The research is clear: Teenagers are not early morning people. For more than two decades, studies have conclusively shown that adolescents are more alert and ready to learn during mid- to late-morning and afternoon hours.
With that in mind, the St. Paul school board recently made its strongest move yet toward later school start times for the district’s older students. In a 4-3 vote this week, the board directed its administration to develop a plan for start time changes in 2018-19 that are in the “health and academic best interests” of students.
It’s high time. As many other districts have learned, letting older students sleep in a little longer better aligns learning with teenage body rhythms — a change that leads to improved academic performance.
Though it’s in the best interest of teens, the schedule adjustment is not a simple policy change in St. Paul. Modifying the district’s three morning bus runs to pick up younger students earlier and older kids later will cost an additional estimated $2 million to $4 million — funds that could be hard to find in a budget that could face a $24 million shortfall next year. Allowing all students to begin classes at 8:15 a.m. or later would cost twice as much in busing costs, officials say — even if the district uses more Metro Transit buses to transport students.
In addition to budget issues, bus companies that contract to provide service for the schools say they have a hard time finding enough part-time drivers to fill current positions. Employing 50 or more new employees to add more runs would be even harder.
And even though elementary children’s body clocks are better set for the earlier times, many parents of younger kids object to having their little ones waiting for buses before 7 a.m. For these reasons and others, St. Paul school officials have discussed later start times off and on for years, but have failed to make it happen.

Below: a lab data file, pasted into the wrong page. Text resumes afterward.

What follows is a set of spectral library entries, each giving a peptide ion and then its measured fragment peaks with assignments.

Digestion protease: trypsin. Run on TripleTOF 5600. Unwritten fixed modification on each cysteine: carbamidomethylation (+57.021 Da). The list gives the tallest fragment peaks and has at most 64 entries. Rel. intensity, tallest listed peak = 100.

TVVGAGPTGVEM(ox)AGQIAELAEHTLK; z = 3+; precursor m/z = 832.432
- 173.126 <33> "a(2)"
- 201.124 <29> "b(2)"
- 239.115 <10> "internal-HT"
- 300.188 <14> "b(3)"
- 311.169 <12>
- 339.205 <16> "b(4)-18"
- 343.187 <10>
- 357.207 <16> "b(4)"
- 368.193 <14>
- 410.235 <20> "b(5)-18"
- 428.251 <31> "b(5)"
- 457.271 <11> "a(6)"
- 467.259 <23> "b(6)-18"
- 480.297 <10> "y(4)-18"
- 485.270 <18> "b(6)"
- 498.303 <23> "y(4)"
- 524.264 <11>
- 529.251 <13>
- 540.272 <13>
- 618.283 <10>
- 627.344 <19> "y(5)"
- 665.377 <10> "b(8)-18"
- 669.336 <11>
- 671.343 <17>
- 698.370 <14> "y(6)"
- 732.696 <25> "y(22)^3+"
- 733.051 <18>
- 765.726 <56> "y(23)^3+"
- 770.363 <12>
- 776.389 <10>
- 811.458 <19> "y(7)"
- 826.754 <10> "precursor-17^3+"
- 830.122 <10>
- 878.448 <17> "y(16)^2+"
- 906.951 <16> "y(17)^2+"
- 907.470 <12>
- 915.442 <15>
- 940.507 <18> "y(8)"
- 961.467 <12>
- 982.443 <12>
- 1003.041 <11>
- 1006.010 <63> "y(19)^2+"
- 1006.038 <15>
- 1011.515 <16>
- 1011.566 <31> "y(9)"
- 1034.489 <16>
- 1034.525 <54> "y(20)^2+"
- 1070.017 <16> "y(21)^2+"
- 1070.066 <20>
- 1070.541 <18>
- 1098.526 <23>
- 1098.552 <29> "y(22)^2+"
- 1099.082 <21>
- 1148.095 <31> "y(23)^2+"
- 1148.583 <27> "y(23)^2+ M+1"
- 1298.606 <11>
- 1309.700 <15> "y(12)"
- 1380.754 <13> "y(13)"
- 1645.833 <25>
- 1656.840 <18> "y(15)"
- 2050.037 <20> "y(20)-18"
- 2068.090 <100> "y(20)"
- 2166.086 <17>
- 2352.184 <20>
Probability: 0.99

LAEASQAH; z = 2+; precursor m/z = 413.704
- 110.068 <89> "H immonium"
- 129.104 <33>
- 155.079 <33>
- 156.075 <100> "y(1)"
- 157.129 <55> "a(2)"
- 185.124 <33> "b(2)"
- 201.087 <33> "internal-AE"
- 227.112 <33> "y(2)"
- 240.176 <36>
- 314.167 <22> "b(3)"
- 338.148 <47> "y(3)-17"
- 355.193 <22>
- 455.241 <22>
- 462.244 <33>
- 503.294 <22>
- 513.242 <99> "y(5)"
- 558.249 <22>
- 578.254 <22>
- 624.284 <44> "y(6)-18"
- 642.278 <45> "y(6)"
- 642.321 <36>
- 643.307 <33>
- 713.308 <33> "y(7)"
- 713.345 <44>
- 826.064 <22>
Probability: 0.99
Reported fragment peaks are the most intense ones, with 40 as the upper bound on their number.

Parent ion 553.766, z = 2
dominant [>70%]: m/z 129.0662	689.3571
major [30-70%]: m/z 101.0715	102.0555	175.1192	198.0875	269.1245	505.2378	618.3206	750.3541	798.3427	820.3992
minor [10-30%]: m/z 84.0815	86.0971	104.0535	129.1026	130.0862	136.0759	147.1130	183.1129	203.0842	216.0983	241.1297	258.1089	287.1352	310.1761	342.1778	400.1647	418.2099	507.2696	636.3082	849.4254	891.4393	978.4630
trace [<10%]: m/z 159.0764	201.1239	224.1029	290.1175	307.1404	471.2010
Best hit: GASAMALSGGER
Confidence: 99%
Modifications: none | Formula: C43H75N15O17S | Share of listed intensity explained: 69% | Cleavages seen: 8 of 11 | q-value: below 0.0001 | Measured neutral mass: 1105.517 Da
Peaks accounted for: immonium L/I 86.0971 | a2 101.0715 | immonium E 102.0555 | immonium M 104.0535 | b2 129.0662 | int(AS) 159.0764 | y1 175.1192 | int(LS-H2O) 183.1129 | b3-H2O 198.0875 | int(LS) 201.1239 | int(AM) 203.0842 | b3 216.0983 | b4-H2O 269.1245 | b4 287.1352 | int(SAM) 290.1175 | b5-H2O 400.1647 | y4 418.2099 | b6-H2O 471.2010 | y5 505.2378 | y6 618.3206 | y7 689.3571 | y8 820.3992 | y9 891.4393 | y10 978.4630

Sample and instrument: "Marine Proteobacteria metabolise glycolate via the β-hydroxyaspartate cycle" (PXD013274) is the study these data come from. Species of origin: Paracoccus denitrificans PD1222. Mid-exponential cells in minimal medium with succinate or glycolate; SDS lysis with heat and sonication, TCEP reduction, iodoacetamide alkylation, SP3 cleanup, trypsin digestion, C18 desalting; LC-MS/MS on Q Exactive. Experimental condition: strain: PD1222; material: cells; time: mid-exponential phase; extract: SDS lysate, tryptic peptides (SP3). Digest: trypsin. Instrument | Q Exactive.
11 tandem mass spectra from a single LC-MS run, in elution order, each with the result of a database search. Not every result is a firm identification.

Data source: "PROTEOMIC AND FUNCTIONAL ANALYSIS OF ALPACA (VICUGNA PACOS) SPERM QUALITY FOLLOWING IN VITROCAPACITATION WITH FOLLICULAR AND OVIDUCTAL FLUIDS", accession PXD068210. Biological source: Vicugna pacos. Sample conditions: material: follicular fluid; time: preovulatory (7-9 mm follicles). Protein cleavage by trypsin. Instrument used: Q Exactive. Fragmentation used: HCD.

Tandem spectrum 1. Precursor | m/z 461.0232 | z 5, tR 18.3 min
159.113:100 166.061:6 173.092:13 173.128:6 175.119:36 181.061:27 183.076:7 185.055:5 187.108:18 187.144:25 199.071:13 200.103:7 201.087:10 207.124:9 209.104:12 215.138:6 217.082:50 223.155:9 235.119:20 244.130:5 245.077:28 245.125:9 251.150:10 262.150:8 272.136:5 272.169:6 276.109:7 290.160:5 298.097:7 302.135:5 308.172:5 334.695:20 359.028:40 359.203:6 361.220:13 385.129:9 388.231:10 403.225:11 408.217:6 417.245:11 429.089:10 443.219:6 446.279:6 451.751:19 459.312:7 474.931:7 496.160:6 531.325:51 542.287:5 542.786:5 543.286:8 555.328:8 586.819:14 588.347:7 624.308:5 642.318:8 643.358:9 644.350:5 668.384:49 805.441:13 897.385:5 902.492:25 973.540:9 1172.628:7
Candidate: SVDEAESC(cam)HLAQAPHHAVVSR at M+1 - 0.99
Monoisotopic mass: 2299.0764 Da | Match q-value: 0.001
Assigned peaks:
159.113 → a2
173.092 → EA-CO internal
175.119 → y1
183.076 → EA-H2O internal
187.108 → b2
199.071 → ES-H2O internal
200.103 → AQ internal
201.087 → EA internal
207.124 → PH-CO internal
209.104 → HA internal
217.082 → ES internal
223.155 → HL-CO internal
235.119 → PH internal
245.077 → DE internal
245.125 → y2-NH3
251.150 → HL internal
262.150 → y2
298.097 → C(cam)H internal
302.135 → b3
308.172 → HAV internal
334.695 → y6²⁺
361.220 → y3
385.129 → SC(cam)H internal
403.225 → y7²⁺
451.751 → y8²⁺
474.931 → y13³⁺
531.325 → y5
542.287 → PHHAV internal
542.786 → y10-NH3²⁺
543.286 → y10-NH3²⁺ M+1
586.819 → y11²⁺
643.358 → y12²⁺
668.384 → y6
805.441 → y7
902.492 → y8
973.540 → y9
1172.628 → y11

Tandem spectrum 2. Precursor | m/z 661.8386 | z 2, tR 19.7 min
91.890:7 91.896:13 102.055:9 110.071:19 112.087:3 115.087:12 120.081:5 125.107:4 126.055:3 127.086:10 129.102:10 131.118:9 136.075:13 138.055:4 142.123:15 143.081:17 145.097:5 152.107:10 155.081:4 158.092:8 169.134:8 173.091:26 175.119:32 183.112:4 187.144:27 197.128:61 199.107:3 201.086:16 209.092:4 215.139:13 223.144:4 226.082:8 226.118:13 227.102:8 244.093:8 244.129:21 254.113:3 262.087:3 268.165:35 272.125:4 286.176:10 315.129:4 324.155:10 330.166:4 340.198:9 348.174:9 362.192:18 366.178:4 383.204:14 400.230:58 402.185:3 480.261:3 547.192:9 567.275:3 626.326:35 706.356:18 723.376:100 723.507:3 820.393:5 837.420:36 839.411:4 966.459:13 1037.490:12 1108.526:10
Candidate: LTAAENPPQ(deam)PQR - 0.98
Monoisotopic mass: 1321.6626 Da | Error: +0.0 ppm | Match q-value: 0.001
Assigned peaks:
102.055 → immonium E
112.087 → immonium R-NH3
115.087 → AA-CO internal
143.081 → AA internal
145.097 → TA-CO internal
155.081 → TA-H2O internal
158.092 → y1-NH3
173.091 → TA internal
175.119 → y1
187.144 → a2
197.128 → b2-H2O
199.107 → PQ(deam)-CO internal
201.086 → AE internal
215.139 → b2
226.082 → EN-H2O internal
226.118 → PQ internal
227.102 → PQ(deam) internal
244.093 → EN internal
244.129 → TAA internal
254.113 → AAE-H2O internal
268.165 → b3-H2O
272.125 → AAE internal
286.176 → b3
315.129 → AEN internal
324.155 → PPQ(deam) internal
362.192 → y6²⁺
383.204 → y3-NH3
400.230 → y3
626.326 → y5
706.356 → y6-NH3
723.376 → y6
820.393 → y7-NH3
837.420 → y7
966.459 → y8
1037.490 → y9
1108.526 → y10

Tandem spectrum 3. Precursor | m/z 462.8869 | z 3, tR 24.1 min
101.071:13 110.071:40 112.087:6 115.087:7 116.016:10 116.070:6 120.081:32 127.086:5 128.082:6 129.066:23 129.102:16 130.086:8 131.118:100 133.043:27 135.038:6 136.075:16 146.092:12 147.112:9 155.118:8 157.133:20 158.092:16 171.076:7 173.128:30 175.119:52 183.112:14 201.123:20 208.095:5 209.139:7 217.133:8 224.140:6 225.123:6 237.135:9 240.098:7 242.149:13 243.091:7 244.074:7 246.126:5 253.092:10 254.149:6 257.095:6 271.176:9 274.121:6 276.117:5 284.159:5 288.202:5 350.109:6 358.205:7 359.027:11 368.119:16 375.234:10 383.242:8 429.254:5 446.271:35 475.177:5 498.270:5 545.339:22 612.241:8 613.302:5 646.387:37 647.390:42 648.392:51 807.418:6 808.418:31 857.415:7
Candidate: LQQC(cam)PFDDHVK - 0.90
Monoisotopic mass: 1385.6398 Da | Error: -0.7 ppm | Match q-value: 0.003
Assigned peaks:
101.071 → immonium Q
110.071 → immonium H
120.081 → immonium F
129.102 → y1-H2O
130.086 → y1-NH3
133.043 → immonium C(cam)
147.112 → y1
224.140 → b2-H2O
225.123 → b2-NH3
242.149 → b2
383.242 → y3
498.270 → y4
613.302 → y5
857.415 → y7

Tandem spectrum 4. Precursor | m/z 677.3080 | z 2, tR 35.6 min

That should change. Yes, there are difficult trade-offs, and school officials will likely consider phasing in changes to give families time to adjust. But removing obstacles to student achievement should be the focus.
Other Minnesota school districts faced with similar complexities found ways to work through the challenges — even if it meant that some families were initially unhappy with start-time changes. Edina and Minneapolis moved their start times nearly 20 years ago, and since then districts including South Washington County, St. Louis Park and Wayzata have followed suit.
Should St. Paul make the smart adjustment, it will join the majority of other districts that already have later start times. According to data collected by the Minnesota Sleep Society, only 37 state districts have start times before 8 a.m.; that affects about 82,000, or 34 percent, of all Minnesota 9th-12th graders.
The St. Paul board has positioned the district to take an important step for high school students. Now officials must finally turn the talk into policy.